On the beach, Miranda Cosgrove brushes her hair away from her face and thinks of her boyfriend.
Walking in Los Angeles, she stops and admires a classmates’ drawing on the sidewalk. She steps closer, wanting to get a better view of his work. She sees he has turned the hole in the pavement into a river, with a waterfall. He gets shy when he hears her compliment. She gives him a hug. He puts his sunglasses over his head as they take another look at his work.
She thought she felt a raindrop on her arm. Her friend takes her by the arm and they run through the pouring rain. He takes her by the arm and they find shelter under a mural. Disappointed, she sees his drawing fade. She wants to do something: take a picture, try to save it somehow. He puts his arm around her shoulder and says it’s ok. She puts her hand on his shoulder and they kiss.
At his house, he shows her more of his work. She notices a landscape and can’t believe how awesome it is. He gets modest and smiles. She walks over to the other side of the room and beams.
Sitting on her bed, her phone rings. It’s her boyfriend and she grins. She answers it and asks how he’s doing. A clanging noise gets her attention and she looks at her window. She looks outside and it’s her boyfriend, waiting for her.
It’s chore day at his house. Today, he has to clean her car. Grabbing a pail of water, he places it beside him and then washes the wheel. She smiles, knowing many guys would expect something after her help. She sprays him with the hose. They chase each other around the car.
Later that day, he teaches her how to draw, explaining lines and shading. When she asks a question, he dabs some blue paint on her nose. He tells her she did a good job on her butterfly.
They walk on the beach, hand-in-hand. She rests her head on his shoulder as they watch the sun set. He picks her up in his car and they attend a concert. She wakes up the next day, thinking of the wonderful date she had with him. Before he left, they dance together in her room. It was so romantic.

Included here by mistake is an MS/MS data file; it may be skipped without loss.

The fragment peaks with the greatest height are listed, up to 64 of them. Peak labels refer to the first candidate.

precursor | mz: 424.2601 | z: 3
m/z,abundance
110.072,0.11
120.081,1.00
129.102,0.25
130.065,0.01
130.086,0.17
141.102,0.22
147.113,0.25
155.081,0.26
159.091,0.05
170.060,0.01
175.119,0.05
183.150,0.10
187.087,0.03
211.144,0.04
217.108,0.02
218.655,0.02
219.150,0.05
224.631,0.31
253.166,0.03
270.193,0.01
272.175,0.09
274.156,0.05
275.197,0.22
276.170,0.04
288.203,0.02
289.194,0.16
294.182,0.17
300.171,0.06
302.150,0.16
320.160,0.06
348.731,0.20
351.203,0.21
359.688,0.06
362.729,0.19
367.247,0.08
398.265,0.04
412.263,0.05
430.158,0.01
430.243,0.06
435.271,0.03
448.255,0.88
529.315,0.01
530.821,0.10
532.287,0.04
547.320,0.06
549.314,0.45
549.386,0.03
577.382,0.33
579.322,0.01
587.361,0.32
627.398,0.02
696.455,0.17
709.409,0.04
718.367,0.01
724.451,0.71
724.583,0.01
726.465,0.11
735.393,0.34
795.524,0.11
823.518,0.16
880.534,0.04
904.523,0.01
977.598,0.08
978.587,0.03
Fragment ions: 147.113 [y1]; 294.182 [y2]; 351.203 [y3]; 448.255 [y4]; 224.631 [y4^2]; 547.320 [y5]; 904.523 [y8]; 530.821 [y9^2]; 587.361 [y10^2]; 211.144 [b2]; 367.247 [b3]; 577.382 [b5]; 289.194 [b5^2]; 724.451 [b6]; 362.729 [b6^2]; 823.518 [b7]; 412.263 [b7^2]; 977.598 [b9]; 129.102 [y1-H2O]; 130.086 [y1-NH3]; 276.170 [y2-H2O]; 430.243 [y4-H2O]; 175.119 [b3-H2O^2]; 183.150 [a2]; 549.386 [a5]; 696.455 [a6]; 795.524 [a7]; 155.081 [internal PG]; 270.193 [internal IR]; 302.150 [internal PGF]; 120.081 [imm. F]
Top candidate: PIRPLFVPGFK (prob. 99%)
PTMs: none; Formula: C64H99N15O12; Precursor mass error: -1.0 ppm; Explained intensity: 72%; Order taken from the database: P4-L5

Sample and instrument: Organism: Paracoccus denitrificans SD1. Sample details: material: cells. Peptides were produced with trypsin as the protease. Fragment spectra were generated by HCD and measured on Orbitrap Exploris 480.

She walks past her window and then back, thinking of something. She pushes a strand of her away from her face and opens the curtain, looking outside. Then, she runs outside.
On her sidewalk, he painted a butterfly with images of them together inside the wings. She is speechless. No one has ever done that for her.
There’s a genuine love and appreciation for art, particularly street art. The hole used a river is creative, creating a fictional world inside a broken piece of concrete. The mural has its own message, stating there is more than life to than just people in the city. There are more people, unseen and unknown in all corners of the world.
Her boyfriend’s talent for art is what attracted her to him in the first place. The fact that he can visually put an idea and/or metaphor into a 3-D drawing or painting is amazing to her. It’s something she wishes she knew how to do. He teaches her the basics.
Then, to show her his love, he draws a picture of a butterfly on her sidewalk. It’s incredibly thoughtful. They both respect and support each other: she helps with his car, he teaches her how to sketch. When they do embrace during the sunset, it’s not meant to be checked off the list of The Most Perfect Couple, there is love between them and it shows. As far as teenage romances go, it’s far more mature and serious than usual. It’s as though they are juniors in college, not high school, planning their future after graduation.
Director: Alan Ferguson Year: 2010